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Press Photo by Dustin Monke Dickinson State head coach Thadd O’Donnell watches during the Tyler Plummer Classic on Jan. 19, 2013 at Scott Gymnasium.

O'Donnell molding student-athletes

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O'Donnell molding student-athletes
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Teaching and coaching are professions not made for everyone.

They’re dedicated professions requiring passion, patience and for most it’s innate.


Dickinson State wrestling head coach Thadd O’Donnell exemplifies those qualities and has demonstrated his passion for coaching, and helping his students and athletes succeed throughout the years.

“Teaching and coaching is the same thing,” O’Donnell said. “If you’re teaching, you’re coaching and if you’re coaching, you’re teaching. Basically what you’re trying to do is get the most out of young men and women, and teaching and coaching is basically the same thing.”

For the past 19 years, O’Donnell has been a staple of DSU wrestling and athletics. He has put together an illustrious and successful career. But before the championships and titles, he was a student of the game.

The Baker, Mont., native started his freshman year at DSU in 1985, majoring in math and physical education. He was a standout wrestler at the 134-pound weight class. Throughout his high school and college careers, O’Donnell estimates he only lost about 18 matches. At DSU, he was a three-time all-American and still holds the school records for most pins in a career and in a season, as well as most wins by a freshman.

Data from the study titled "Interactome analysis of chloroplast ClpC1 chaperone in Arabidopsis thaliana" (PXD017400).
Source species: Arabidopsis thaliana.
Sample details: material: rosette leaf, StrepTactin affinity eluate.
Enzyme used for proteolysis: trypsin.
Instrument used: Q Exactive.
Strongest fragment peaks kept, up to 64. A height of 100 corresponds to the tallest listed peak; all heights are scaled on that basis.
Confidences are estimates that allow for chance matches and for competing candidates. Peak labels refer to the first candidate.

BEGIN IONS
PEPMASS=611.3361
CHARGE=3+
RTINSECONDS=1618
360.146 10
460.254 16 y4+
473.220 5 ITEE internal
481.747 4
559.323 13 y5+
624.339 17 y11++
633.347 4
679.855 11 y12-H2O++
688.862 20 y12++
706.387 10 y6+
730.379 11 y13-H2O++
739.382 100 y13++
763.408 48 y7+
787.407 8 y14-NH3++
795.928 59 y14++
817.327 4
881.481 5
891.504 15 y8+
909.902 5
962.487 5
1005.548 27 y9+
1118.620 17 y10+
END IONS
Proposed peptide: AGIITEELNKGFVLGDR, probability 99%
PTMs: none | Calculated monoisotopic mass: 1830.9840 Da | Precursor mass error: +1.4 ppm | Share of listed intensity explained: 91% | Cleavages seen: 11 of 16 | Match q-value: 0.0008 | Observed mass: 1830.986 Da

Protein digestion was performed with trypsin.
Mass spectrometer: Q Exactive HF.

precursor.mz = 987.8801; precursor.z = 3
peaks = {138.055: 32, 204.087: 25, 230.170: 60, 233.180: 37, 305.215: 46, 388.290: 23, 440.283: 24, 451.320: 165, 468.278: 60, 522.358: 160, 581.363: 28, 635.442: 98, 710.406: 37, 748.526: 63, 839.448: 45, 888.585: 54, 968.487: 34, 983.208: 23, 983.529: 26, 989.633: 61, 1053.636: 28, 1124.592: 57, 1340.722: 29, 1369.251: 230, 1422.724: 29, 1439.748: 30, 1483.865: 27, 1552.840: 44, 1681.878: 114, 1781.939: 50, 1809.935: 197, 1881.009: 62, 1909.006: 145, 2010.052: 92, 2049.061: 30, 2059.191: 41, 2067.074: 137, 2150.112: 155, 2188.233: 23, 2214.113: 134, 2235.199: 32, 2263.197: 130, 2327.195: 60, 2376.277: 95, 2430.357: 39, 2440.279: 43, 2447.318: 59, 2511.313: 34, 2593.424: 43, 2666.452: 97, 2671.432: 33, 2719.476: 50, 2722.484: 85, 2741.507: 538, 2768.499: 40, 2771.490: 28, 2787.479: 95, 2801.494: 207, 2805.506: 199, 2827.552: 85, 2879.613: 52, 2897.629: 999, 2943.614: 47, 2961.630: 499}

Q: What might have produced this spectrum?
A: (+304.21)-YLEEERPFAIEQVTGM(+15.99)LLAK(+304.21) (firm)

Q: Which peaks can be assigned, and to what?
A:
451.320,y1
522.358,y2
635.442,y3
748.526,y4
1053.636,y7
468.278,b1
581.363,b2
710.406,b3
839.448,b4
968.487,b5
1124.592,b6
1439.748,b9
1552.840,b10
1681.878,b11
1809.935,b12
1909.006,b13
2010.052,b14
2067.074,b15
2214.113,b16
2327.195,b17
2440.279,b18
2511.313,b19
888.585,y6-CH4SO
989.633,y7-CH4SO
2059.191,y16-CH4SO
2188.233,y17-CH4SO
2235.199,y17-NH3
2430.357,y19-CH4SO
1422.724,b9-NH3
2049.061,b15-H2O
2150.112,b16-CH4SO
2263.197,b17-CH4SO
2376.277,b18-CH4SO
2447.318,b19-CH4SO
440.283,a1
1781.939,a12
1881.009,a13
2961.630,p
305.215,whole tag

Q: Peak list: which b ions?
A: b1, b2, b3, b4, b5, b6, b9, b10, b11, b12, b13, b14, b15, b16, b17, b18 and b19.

He was also an assistant coach at DSU — while recovering from shoulder surgery — and coached at Northern State as a graduate assistant.

But when he wasn’t on the mat, he was getting his first taste of teaching by helping his high school coach host wrestling camps in the summer.

“I started traveling around, doing camps in the summertime and really liked doing technique and teaching technique, and I’ve done camps ever since,” O’Donnell said.

Learning from the best

In his time at DSU, O’Donnell has been the head coach of four sports besides wrestling. He is the men’s and women’s golf coach and has also coached men’s and women’s cross country. O’Donnell returned to DSU in 1995 and was an assistant football coach specializing on the defensive line until 2001. With the wide array of sports, O’Donnell learned how to coach and teach in several different styles and cater to each sport’s unique needs.

There were several coaches at DSU who O’Donnell said helped make him the coach he is today. Men like former basketball head coach Sam Milanovich — who died shortly after O’Donnell’s college career had ended — and former football head coach Hank Biesiot, who stepped down this past offseason after 38 seasons, helped pave the foundation of coaching and helping athletes learn the game over time.

“Sam Milanovich — I had him in class — made you feel pretty special being in his class, so it was a lot of mentors that weren’t involved in wrestling but were involved in coaching,” he said. “Coach Biesiot, he’s helped a lot because when I first came here, I helped coach football and wrestling, and didn’t know a dang thing about football. But he made you feel so comfortable and he understood coaching is coaching. You can learn the X’s and O’s and that sort of thing if your passion is to try and help kids get better.”

Intensity from the bench

Behind O’Donnell’s desk in the basement of Wienbergen Hall are walls filled with plaques and photos from the numerous national titles and appearances the Blue Hawks have achieved. There are old photos of standout wrestlers and a cork board littered with newspaper clippings.

O’Donnell has led his teams to 11 NAIA top 10 national finishes, coached five individual national champions and earned eight regional or conference coach of the year awards.

As accomplished and decorated as he is, O’Donnell said he is most proud of the alumni he has turned out. His favorite part of his job is seeing his athletes understand and develop over time.